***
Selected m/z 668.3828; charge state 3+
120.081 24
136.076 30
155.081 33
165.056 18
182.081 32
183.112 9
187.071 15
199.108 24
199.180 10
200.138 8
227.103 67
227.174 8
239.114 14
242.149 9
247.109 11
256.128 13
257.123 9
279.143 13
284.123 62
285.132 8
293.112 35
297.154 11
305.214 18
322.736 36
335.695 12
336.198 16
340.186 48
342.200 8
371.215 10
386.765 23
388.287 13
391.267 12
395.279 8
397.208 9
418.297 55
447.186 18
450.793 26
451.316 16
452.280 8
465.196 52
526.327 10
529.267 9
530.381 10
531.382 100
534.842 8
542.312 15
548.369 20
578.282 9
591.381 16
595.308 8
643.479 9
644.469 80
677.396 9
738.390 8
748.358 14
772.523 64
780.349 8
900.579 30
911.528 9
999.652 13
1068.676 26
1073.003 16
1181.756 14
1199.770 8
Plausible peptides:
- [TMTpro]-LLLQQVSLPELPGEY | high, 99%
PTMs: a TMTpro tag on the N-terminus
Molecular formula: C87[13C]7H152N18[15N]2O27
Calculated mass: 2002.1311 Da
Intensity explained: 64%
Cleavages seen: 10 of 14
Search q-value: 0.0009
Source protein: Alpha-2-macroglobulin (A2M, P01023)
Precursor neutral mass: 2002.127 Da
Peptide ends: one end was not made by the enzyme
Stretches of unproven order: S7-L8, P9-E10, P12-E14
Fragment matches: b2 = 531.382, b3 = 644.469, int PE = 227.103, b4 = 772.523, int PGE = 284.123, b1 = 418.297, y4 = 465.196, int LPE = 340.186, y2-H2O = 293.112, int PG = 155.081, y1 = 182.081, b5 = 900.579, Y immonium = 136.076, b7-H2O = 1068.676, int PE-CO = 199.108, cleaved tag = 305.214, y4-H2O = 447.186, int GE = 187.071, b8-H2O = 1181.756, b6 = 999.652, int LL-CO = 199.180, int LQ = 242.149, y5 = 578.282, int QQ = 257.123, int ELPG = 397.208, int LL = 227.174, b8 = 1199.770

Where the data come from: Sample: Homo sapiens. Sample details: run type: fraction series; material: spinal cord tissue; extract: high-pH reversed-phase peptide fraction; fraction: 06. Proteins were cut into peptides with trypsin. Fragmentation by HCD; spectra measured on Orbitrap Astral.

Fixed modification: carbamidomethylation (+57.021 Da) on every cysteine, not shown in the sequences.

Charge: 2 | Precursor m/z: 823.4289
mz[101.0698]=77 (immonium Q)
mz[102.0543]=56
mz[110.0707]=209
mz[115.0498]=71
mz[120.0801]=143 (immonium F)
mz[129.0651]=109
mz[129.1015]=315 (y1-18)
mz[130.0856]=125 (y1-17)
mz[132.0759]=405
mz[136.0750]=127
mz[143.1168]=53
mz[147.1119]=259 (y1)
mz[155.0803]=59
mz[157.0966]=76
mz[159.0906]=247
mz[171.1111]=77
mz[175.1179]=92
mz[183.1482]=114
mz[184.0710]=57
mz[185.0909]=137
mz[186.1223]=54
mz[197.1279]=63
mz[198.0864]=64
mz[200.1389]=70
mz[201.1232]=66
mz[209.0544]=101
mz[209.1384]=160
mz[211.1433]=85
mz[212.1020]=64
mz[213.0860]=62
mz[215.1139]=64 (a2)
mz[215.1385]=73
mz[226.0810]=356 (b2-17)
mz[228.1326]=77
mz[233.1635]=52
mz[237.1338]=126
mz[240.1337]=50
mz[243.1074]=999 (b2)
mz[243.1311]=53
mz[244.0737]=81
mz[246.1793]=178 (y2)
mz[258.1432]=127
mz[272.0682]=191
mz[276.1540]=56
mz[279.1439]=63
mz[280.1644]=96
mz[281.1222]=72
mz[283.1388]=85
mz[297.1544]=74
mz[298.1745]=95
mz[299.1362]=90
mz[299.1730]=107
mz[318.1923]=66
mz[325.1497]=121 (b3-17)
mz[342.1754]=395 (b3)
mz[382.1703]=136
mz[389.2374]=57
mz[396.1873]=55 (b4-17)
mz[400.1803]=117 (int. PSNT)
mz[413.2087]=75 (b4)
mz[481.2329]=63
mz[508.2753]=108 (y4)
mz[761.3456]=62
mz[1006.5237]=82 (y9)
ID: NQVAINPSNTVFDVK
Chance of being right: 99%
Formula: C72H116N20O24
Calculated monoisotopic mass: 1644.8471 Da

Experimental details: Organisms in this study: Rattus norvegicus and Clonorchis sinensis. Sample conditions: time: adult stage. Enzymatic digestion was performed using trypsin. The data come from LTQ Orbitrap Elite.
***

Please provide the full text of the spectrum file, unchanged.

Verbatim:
Selected m/z 668.3828; charge state 3+
120.081 24
136.076 30
155.081 33
165.056 18
182.081 32
183.112 9
187.071 15
199.108 24
199.180 10
200.138 8
227.103 67
227.174 8
239.114 14
242.149 9
247.109 11
256.128 13
257.123 9
279.143 13
284.123 62
285.132 8
293.112 35
297.154 11
305.214 18
322.736 36
335.695 12
336.198 16
340.186 48
342.200 8
371.215 10
386.765 23
388.287 13
391.267 12
395.279 8
397.208 9
418.297 55
447.186 18
450.793 26
451.316 16
452.280 8
465.196 52
526.327 10
529.267 9
530.381 10
531.382 100
534.842 8
542.312 15
548.369 20
578.282 9
591.381 16
595.308 8
643.479 9
644.469 80
677.396 9
738.390 8
748.358 14
772.523 64
780.349 8
900.579 30
911.528 9
999.652 13
1068.676 26
1073.003 16
1181.756 14
1199.770 8
Plausible peptides:
- [TMTpro]-LLLQQVSLPELPGEY | high, 99%
PTMs: a TMTpro tag on the N-terminus
Molecular formula: C87[13C]7H152N18[15N]2O27
Calculated mass: 2002.1311 Da
Intensity explained: 64%
Cleavages seen: 10 of 14
Search q-value: 0.0009
Source protein: Alpha-2-macroglobulin (A2M, P01023)
Precursor neutral mass: 2002.127 Da
Peptide ends: one end was not made by the enzyme
Stretches of unproven order: S7-L8, P9-E10, P12-E14
Fragment matches: b2 = 531.382, b3 = 644.469, int PE = 227.103, b4 = 772.523, int PGE = 284.123, b1 = 418.297, y4 = 465.196, int LPE = 340.186, y2-H2O = 293.112, int PG = 155.081, y1 = 182.081, b5 = 900.579, Y immonium = 136.076, b7-H2O = 1068.676, int PE-CO = 199.108, cleaved tag = 305.214, y4-H2O = 447.186, int GE = 187.071, b8-H2O = 1181.756, b6 = 999.652, int LL-CO = 199.180, int LQ = 242.149, y5 = 578.282, int QQ = 257.123, int ELPG = 397.208, int LL = 227.174, b8 = 1199.770

Where the data come from: Sample: Homo sapiens. Sample details: run type: fraction series; material: spinal cord tissue; extract: high-pH reversed-phase peptide fraction; fraction: 06. Proteins were cut into peptides with trypsin. Fragmentation by HCD; spectra measured on Orbitrap Astral.

Fixed modification: carbamidomethylation (+57.021 Da) on every cysteine, not shown in the sequences.

Charge: 2 | Precursor m/z: 823.4289
mz[101.0698]=77 (immonium Q)
mz[102.0543]=56
mz[110.0707]=209
mz[115.0498]=71
mz[120.0801]=143 (immonium F)
mz[129.0651]=109
mz[129.1015]=315 (y1-18)
mz[130.0856]=125 (y1-17)
mz[132.0759]=405
mz[136.0750]=127
mz[143.1168]=53
mz[147.1119]=259 (y1)
mz[155.0803]=59
mz[157.0966]=76
mz[159.0906]=247
mz[171.1111]=77
mz[175.1179]=92
mz[183.1482]=114
mz[184.0710]=57
mz[185.0909]=137
mz[186.1223]=54
mz[197.1279]=63
mz[198.0864]=64
mz[200.1389]=70
mz[201.1232]=66
mz[209.0544]=101
mz[209.1384]=160
mz[211.1433]=85
mz[212.1020]=64
mz[213.0860]=62
mz[215.1139]=64 (a2)
mz[215.1385]=73
mz[226.0810]=356 (b2-17)
mz[228.1326]=77
mz[233.1635]=52
mz[237.1338]=126
mz[240.1337]=50
mz[243.1074]=999 (b2)
mz[243.1311]=53
mz[244.0737]=81
mz[246.1793]=178 (y2)
mz[258.1432]=127
mz[272.0682]=191
mz[276.1540]=56
mz[279.1439]=63
mz[280.1644]=96
mz[281.1222]=72
mz[283.1388]=85
mz[297.1544]=74
mz[298.1745]=95
mz[299.1362]=90
mz[299.1730]=107
mz[318.1923]=66
mz[325.1497]=121 (b3-17)
mz[342.1754]=395 (b3)
mz[382.1703]=136
mz[389.2374]=57
mz[396.1873]=55 (b4-17)
mz[400.1803]=117 (int. PSNT)
mz[413.2087]=75 (b4)
mz[481.2329]=63
mz[508.2753]=108 (y4)
mz[761.3456]=62
mz[1006.5237]=82 (y9)
ID: NQVAINPSNTVFDVK
Chance of being right: 99%
Formula: C72H116N20O24
Calculated monoisotopic mass: 1644.8471 Da

Experimental details: Organisms in this study: Rattus norvegicus and Clonorchis sinensis. Sample conditions: time: adult stage. Enzymatic digestion was performed using trypsin. The data come from LTQ Orbitrap Elite.